Wednesday, September 24, 2014

Everything We Need for our own Salvation We Have Already

Peter, seeing him, said to Jesus, “But Lord, what about this man?” Jesus said to him, “If I will that he remain till I come, what is that to you? You follow Me.” (John 21:21-22)

"You follow me" - well, if you have been following me these past few weeks, you'll know that I've been writing about the difficulties of coming to terms with Reality, with things as they are.

And, in honesty, things as they are can be pretty bleak.

And I don't mean things in the world.  I mean things in the Church.  In my 14 years as a Catholic, the main lesson I've learned is that Catholics are just like everybody else - only worse.  Somehow I got it into my head that I could find solace in the Church, when instead I've found frustration, duplicity, abuse, betrayal - in short, I've found the cross.

But that's not entirely true.  My Chestertonian friends are solid friends, great blessings, and the Chesterton Conferences are what the true Church should be, are what the true Church is.  Also, I know a number of people who are on their way to becoming saints.  And the Church is still filled with the Presence of God in many ways.

But look at the downside.

What if the Synod on the Family cuts corners regarding divorced and remarried Catholics, allowing them to receive communion?  The Church has no power to alter its doctrine, but it can alter its discipline, and there's no reason to think that worthy reception of the Eucharist will suddenly be protected, or that the integrity of marriage will suddenly be emphasized.  Bishops are required by canon law to deny communion to unrepentant public sinners, such as Catholic politicians who support abortion, but bishops care more about pleasing men than pleasing Christ, so they refuse to follow canon law, in the same way that they refuse to protect the integrity of the liturgy, Catholic teaching or the safety of children.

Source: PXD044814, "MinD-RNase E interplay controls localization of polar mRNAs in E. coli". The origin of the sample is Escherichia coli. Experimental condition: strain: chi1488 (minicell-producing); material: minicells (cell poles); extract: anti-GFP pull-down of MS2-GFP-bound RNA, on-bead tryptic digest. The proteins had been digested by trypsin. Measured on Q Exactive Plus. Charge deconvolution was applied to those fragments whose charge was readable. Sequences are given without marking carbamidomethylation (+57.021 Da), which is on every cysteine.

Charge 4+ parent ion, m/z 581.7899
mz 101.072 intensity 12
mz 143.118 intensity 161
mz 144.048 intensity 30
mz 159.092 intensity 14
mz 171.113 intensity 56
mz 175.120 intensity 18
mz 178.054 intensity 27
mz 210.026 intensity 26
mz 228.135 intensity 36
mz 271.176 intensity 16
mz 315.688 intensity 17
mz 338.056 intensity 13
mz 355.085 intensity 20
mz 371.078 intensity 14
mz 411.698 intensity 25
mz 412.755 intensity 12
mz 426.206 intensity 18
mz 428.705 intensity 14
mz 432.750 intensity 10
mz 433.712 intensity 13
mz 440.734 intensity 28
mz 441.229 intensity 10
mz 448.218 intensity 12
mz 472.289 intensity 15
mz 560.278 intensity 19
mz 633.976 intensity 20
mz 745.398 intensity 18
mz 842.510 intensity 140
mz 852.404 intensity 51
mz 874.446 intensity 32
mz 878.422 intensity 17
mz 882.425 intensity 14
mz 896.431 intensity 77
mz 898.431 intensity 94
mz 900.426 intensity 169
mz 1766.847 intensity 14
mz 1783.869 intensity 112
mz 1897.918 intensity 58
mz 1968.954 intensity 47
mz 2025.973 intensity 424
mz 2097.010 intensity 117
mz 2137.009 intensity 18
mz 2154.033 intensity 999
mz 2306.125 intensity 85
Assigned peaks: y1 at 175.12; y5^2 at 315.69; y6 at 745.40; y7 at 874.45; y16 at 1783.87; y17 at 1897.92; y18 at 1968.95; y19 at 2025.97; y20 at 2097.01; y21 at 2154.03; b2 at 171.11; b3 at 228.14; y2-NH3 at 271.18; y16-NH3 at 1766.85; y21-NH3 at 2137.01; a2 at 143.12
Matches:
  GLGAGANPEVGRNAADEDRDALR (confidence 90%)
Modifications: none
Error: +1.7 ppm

What difference, then, will the Synod on the Family make?  The Church teaches by the authority of the Holy Spirit, but its bishops govern by the strength of their character, and the laity live by the strength of theirs, and (though it stings to admit it) the vast majority of bishops and lay Catholics are just like everyone else, only worse.  Solace does not come from the scoundrels in the Church - by which I mean our bishops, our cardinals, and our next door neighbors.

But there is only one answer to this horrible hurt.  "What is that to you?  You follow Me."

Everything we need for our salvation we have already, and God's Providence is not related to how great things are.

I see more of the ideal and Holy Church than most of you.  I see it at EWTN when I'm down there.  I see it every year at the American Chesterton Society annual conference.  I see it in my actors, many of whom have converted and who are better Catholics than I am.

But even when I don't see it - even when Cardinal Dolan insults our intelligence and turns his back on Christ, even when my Devout Catholic friends show themselves to be cowardly and deceptive, even when my own greed and lust lay siege to the new heart God has given me, there is still solace, great solace - not merely in the many good Catholics who are among us, but in this stark truth: what other people do is beyond our control.

What can we control?  "You follow Me."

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